Desert agriculture has existed in the region since ancient times. The Nabateans, nomadic Arab peoples dating to the fourth century B.C., used runoff and built small stone dams to divert water to irrigate crops and grow wine grapes.
Today in the Negev, farmers can control water with precise drip irrigation, unlike parts of the world that are at the mercy of rainfall. "Desert viticulture, where we can control a large number of variables like nowhere in a traditional vineyard, is of immense importance to test certain climate scenarios," Mr Fait said.
For his tests, he works with Negev wineries like Nana Estate, whose owner, Eran Raz, left a career in film production. Mr Raz moved to the Negev to start a vineyard "because no great story ever began with salad," he joked.
Water piped from a local aqueduct nourishes Nana Estate's grapes, which produce chardonnay and chenin blanc wines.
"I have total control over water," Mr Raz said. "I control how big the grapes will be."
He closely monitors his vines to ensure that grapes grow — not the leaves — and checks sugar levels of the fruit. An optimal yield for one vine is 4 kilograms (almost 9 pounds). If there are too many grape clusters, it strains the plant, so Mr Raz discards them.
In the Negev, days can reach 97 degrees and nights can drop to freezing in the winter. With its dry climate, Negev vintners might spray fungicide twice a season, whereas some European counterparts spray every week.
In addition to viticulture, Israeli researchers are studying a range of techniques to grow other crops. The Ramat Negev Agro-Research Center has about 15 hectares (37 acres) of research plots and greenhouses where scientists cultivate wine grapes, date palms, olives and jojoba.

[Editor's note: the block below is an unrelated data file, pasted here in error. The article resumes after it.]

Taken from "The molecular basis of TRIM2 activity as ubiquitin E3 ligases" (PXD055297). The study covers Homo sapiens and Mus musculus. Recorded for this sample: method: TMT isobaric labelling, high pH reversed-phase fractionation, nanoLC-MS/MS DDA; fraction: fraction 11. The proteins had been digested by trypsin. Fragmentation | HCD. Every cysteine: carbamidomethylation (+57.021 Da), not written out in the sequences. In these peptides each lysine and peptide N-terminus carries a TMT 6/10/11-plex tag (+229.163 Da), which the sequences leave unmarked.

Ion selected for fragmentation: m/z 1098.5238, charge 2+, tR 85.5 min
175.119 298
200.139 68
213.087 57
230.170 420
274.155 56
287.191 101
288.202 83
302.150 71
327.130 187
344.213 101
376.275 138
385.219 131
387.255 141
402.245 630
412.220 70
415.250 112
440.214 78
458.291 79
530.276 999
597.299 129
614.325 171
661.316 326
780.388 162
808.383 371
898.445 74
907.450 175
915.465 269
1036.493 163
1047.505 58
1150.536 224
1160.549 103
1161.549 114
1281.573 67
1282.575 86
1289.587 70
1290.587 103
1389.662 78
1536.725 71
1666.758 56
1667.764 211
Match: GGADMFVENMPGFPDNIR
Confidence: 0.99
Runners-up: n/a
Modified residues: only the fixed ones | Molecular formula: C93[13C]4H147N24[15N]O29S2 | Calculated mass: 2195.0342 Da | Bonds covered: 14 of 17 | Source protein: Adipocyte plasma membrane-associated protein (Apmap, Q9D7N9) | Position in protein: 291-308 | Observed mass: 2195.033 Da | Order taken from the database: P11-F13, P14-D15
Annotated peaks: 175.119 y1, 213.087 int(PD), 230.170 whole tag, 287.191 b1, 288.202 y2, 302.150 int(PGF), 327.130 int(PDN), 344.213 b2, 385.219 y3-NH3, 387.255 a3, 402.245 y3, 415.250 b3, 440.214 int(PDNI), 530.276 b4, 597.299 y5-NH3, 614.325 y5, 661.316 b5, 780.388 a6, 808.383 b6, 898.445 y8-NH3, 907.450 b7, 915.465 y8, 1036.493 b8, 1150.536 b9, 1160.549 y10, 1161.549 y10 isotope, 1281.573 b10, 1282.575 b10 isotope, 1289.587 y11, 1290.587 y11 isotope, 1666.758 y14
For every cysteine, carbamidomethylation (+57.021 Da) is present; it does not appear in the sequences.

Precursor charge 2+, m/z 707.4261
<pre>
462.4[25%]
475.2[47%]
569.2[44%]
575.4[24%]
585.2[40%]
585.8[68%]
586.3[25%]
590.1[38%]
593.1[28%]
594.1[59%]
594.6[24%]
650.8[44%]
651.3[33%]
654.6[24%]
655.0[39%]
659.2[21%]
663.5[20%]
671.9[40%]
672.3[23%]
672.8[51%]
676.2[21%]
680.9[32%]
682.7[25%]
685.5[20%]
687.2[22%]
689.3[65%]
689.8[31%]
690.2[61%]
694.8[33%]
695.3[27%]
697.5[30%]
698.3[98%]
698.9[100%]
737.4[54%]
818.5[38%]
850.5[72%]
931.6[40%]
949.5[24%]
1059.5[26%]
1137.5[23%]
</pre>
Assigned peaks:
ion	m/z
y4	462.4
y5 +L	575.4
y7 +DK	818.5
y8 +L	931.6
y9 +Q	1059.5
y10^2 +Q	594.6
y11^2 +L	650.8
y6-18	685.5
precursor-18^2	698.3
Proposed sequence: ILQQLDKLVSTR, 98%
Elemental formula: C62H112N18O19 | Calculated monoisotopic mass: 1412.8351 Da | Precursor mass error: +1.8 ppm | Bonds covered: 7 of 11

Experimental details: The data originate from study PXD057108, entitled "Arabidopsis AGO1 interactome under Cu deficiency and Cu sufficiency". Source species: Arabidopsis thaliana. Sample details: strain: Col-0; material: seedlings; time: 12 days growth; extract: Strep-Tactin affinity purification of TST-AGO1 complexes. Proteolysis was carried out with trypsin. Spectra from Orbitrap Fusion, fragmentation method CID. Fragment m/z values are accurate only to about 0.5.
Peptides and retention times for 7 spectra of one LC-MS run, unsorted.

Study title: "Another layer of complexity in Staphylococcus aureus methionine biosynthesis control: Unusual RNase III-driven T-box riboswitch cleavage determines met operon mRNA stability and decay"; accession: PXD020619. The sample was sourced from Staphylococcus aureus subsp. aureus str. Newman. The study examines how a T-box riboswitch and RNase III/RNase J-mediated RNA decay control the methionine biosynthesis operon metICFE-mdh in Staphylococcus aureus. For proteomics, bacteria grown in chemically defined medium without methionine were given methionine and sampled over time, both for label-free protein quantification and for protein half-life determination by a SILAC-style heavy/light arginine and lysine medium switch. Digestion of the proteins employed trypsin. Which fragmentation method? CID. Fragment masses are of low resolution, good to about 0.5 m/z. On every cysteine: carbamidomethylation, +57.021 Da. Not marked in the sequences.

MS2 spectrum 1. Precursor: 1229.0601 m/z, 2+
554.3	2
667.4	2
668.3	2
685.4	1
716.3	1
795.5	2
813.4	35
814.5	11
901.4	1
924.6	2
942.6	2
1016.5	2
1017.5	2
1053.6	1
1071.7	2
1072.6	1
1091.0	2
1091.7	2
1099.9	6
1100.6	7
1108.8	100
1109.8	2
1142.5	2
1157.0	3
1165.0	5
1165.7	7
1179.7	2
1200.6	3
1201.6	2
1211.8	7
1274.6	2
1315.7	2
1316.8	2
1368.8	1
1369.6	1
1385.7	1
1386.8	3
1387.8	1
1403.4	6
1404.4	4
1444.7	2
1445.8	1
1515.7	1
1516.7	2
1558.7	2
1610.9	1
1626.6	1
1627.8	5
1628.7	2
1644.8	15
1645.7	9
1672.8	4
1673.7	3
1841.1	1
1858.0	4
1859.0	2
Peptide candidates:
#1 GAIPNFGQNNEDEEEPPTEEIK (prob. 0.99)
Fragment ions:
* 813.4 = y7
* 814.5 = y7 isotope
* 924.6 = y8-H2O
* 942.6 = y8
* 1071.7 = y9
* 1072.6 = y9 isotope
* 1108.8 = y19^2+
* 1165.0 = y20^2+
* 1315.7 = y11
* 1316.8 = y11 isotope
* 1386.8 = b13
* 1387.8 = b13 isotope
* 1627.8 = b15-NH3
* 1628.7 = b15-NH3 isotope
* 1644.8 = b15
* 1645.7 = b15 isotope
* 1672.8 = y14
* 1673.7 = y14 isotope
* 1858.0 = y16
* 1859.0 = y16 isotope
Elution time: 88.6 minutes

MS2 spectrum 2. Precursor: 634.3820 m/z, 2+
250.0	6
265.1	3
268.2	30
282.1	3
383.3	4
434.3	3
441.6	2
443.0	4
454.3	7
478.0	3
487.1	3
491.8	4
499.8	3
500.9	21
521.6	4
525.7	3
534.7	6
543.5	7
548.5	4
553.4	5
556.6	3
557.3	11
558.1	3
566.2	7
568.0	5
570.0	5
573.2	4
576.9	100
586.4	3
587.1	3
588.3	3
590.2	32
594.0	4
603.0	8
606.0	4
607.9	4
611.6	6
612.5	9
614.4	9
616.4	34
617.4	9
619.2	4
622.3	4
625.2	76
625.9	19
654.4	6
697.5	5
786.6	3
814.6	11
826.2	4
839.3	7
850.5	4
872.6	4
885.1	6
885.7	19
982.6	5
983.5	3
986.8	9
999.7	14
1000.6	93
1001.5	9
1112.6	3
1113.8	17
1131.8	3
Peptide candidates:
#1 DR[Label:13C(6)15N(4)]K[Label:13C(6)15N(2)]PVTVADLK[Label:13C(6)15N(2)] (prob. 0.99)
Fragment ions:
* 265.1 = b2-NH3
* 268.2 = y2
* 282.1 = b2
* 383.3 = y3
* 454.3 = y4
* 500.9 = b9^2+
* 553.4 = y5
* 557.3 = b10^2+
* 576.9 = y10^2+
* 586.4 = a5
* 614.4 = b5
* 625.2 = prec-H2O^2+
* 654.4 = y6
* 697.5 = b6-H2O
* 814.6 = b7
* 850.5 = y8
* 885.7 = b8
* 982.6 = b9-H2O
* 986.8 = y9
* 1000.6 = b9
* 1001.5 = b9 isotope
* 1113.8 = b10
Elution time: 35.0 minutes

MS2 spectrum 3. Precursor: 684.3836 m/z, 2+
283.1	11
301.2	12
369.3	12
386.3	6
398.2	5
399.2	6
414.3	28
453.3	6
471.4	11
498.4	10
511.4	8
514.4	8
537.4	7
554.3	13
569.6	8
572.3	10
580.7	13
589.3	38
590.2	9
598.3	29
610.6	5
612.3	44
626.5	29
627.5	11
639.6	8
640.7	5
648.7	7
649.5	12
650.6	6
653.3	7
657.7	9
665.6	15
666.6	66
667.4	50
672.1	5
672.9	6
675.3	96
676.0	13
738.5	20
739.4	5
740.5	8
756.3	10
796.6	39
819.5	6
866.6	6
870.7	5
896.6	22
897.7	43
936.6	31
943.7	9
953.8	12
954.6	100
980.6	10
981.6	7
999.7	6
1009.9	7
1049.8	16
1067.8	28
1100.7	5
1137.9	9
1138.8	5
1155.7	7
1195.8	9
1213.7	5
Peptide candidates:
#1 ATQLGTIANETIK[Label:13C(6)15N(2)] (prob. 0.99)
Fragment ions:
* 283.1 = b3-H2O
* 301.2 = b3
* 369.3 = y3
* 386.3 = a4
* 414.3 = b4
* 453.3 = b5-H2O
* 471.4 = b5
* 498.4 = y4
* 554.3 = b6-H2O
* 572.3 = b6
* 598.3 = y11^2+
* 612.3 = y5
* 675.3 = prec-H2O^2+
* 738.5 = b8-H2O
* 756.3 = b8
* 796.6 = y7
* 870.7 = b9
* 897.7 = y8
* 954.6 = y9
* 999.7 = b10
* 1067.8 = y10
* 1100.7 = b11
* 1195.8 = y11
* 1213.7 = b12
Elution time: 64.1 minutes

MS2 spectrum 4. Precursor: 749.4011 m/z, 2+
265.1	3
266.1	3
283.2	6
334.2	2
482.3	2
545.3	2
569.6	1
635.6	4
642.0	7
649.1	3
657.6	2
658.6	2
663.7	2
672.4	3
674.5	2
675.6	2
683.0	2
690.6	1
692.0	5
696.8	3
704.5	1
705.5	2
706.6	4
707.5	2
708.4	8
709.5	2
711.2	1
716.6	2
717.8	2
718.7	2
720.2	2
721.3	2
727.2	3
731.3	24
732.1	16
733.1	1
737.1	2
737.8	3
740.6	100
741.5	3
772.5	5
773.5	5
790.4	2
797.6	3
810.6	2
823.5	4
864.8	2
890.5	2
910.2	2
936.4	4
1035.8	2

In large greenhouses, researchers cultivate cucumbers, cherry tomatoes, eggplant and other vegetables, like an edible, crunchy grass called sarcocornia that thrives in saline conditions. Even strawberries are grown in long, suspended planters.
Mr Lazarovitch and other scientists are testing innovations including cameras that monitor plant roots and sensors that monitor carbon dioxide, fertilizer and salinity levels. Mulching techniques can reduce water use by 20 per cent. Covering plant roots with plastic also prevents evaporation.
These innovations "will be more and more relevant to many countries as a result of global warming," said Ofer Guy, an agricultural researcher at the Ramat Negev center. "Issues of saline soil and water, extreme hot weather and lack of water are going to be big problems in the global future as agriculture is forced into marginal soils," he added.
"Today agriculture, and food consumption, is based on a small variety of plants that are relatively sensitive to salinity," Mr Guy said. "This poses a great challenge to humanity."
In a region that gets about 300 days of sun each year, scientists closely study how crops are affected by shade, assessing the color, density and material of various kinds of canopies and netting. For example, when grapes ripen, researchers cover them with nets to shield them from the sun. This reduces temperature, but increases humidity and the potential to draw insects.
The Ramat Negev center works with local farmers, many of whom are not from farming backgrounds. This helps bolster an industry whose numbers are dwindling. In the 1950s, more than 70 per cent of Israel's population worked in agriculture, compared with less than 2 per cent today.
"It's difficult to be a farmer," Mr Guy said. "You're like a gambler. You don't have any guarantees. It's a very big risk. In 10 to 20 years, if no one promotes farms, less and less people will want to be farmers. There's a lot of potential and cooperation. There's a lot to learn from us, and a lot for us to learn still."